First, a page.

Stacey should prove an entertaining solo act, having taken pointers while sharing the stage with the likes of Trace Adkins and LeAnn Rimes. If nothing else, Cunningham and Stewart are excited for her set. “Alaina Stacey is 17 years old and blows people away,” Cunningham said. “I would come just for Alaina, definitely,” Stewart said.
— Jake Krzeczowski (Chicago Sun-Times, Music)
The appeal of Maybe April is multifaceted: The lustrous harmonies of the voices; the appealing mix of their personalities; and their winningly under-amplified sound which lends their performance an almost acoustic quality. Those songs are a mix of country/folk-Americana/indie sounds and feature sophisticated lyrics that suggest the glowing beauty of this trio of feminine souls hides a certain amount of heartbreak and worldliness, though not the loss of a romantic spirit.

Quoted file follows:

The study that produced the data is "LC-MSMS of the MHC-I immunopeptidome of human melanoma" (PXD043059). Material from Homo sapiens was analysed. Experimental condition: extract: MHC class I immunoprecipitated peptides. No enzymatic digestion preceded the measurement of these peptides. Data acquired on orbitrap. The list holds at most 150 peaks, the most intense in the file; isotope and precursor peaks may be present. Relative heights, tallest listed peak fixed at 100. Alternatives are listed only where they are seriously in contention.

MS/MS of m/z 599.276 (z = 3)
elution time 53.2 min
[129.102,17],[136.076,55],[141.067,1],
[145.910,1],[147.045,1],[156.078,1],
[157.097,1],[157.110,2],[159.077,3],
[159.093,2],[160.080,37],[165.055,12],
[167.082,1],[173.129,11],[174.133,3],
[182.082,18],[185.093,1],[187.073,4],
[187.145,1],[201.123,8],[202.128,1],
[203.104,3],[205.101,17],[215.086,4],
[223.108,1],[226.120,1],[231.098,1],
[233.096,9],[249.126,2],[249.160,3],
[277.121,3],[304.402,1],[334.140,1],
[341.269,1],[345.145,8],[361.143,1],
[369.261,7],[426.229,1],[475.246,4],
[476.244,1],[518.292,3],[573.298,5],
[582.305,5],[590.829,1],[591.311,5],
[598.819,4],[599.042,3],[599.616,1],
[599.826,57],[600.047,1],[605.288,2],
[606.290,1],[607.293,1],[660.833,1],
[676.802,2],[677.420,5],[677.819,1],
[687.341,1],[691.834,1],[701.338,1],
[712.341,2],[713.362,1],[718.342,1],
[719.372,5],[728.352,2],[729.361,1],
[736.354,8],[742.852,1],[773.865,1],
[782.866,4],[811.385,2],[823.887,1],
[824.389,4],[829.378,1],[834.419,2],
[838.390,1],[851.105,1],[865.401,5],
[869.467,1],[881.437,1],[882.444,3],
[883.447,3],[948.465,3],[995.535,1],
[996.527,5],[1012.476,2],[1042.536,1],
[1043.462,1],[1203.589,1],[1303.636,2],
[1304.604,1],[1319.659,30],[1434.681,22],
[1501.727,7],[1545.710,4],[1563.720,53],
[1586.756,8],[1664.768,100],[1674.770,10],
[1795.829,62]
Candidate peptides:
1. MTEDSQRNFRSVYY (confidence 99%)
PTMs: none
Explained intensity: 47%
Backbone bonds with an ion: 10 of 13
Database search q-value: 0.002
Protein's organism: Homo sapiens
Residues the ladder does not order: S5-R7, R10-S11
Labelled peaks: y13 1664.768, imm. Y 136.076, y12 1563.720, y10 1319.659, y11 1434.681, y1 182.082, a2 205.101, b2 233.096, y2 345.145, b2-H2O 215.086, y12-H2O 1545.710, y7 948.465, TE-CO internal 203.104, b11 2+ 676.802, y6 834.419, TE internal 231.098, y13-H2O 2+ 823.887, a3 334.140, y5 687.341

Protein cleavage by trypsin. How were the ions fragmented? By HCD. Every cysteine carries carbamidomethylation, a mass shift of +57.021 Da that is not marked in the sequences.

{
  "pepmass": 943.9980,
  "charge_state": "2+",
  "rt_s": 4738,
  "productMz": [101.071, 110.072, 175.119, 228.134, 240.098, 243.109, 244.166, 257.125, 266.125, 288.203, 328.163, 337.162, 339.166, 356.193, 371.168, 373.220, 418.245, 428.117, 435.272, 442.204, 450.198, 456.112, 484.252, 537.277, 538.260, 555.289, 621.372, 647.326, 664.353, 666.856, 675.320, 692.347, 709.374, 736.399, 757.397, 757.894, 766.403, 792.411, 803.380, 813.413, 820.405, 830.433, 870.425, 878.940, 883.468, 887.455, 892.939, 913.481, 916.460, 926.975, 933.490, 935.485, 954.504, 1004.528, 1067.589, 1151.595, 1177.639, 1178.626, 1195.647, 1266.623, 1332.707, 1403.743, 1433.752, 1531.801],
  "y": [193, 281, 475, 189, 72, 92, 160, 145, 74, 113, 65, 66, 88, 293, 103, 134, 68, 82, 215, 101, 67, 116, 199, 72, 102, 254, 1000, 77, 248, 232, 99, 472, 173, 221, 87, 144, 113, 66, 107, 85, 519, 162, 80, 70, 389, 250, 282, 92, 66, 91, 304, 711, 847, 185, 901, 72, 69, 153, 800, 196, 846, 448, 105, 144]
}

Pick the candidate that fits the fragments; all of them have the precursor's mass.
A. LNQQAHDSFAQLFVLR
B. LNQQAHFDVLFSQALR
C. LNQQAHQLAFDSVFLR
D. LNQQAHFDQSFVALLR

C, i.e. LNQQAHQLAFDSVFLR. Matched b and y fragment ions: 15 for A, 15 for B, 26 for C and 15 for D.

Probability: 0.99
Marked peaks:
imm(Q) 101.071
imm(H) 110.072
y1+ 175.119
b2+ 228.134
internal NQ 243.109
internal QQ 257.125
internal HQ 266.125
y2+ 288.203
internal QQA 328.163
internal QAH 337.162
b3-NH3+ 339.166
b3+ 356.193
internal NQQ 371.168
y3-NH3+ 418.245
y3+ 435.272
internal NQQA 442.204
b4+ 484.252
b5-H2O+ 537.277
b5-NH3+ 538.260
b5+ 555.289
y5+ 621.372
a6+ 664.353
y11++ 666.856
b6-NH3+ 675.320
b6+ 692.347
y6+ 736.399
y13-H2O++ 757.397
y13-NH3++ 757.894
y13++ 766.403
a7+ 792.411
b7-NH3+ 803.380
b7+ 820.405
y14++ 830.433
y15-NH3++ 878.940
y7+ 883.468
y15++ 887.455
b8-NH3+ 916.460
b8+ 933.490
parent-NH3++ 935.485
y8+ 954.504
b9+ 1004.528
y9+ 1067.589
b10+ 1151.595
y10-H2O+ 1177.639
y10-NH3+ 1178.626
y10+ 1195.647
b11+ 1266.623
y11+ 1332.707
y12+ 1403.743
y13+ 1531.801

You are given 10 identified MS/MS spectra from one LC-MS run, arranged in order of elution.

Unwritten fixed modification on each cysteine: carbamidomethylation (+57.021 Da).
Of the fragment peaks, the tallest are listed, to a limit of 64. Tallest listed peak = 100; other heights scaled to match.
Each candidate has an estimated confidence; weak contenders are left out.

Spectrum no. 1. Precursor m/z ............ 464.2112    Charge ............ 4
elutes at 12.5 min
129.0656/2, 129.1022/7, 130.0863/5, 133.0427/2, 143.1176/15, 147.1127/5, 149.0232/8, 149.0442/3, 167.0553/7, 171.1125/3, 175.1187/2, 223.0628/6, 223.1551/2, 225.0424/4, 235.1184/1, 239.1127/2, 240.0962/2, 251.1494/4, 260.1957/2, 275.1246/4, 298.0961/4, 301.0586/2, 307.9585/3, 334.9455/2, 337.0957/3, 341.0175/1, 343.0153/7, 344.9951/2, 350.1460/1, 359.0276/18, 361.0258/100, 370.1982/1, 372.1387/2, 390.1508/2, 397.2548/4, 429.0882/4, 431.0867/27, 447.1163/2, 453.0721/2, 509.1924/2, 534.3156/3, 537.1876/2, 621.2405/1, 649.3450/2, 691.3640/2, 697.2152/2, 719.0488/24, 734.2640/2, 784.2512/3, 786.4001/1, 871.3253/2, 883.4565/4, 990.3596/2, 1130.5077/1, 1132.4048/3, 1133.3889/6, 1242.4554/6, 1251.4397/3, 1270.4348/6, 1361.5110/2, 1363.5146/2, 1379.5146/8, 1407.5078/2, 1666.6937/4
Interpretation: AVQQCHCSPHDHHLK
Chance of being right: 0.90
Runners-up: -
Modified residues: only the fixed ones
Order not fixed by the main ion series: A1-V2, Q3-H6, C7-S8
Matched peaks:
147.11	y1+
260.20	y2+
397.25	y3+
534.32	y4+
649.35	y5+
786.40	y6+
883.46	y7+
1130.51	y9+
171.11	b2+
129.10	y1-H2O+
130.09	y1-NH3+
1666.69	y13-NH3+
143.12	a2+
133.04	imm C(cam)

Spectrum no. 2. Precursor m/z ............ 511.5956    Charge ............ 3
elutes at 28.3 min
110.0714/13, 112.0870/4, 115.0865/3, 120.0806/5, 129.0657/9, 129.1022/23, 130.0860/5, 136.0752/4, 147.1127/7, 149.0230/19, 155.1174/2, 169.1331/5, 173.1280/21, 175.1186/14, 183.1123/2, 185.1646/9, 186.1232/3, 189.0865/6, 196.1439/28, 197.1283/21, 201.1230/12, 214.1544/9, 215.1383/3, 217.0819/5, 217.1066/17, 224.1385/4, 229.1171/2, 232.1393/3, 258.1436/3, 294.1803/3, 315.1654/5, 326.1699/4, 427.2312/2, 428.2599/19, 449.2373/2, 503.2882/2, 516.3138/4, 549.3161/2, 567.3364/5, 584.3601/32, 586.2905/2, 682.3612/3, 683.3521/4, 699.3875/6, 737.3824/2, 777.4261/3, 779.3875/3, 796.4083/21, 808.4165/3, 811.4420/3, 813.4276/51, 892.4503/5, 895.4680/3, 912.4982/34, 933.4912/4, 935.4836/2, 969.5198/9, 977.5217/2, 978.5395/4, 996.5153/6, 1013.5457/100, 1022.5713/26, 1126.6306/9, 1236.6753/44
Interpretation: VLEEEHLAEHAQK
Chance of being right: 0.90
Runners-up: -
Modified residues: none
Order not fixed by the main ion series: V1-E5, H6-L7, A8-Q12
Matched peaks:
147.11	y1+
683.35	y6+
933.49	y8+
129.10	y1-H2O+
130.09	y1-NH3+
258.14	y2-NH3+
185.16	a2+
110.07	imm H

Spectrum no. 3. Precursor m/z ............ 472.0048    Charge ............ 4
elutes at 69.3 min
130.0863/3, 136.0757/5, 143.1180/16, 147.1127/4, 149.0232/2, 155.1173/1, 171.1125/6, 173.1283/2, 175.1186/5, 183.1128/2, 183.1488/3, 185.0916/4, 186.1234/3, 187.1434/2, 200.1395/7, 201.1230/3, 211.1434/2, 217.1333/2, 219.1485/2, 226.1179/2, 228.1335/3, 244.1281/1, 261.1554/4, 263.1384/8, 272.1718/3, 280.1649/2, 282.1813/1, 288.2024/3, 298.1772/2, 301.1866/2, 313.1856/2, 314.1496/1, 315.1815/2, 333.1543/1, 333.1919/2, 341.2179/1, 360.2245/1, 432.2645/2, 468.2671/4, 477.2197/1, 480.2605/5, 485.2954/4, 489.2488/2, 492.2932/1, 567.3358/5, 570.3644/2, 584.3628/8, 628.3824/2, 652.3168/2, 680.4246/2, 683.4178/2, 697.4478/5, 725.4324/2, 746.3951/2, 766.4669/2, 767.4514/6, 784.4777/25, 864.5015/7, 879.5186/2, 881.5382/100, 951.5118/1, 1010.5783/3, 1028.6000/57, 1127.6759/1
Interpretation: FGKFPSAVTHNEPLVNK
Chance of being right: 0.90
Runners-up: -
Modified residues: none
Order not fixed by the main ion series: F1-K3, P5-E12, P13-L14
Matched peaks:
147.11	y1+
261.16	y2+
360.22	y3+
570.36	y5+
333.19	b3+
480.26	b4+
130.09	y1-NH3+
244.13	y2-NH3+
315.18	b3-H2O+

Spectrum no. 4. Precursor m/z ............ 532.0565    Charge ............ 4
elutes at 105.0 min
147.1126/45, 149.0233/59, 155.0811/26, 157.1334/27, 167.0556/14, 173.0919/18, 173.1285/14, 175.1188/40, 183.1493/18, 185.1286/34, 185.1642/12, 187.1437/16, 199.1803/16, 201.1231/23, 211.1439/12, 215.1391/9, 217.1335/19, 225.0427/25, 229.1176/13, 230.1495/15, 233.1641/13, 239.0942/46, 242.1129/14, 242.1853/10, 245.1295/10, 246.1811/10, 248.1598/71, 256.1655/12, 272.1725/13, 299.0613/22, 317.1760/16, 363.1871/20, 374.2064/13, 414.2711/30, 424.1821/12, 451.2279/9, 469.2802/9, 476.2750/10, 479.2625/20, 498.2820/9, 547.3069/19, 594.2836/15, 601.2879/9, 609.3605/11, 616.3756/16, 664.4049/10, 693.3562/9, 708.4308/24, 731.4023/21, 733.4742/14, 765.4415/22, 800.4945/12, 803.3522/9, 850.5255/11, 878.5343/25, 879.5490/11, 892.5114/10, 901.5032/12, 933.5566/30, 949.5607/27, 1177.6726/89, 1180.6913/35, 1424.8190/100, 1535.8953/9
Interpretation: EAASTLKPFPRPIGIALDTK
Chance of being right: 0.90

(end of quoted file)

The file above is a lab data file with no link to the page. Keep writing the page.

— Hedy Weiss (Chicago Sun-Times)

Theater Press

...Read is especially sure-footed when it comes to the furiously angry Rachel (the excellent Stacey is herself still at Whitney Young High School), a character who quickly figures out that officially sanctioned mourning can actually be an attractive state for teenagers as it offers drama, attention for the bereaved, excuses for missing class and general emotional bathos, for which Stacey’s wholly credible character has no time whatsoever...
— Chicago Tribune

Far more upended is Dane’s nerdy sister, Rachel (Alaina Stacey, a Whitney Young High School senior making a knockout professional debut.)
Youthful actors are a constant feature of Chicago theater, but I don’t recall a year with so many excellent performances by school-age actors...from the powerful Alaina Stacey in “The Dream of the Burning Boy” at Profiles Theatre...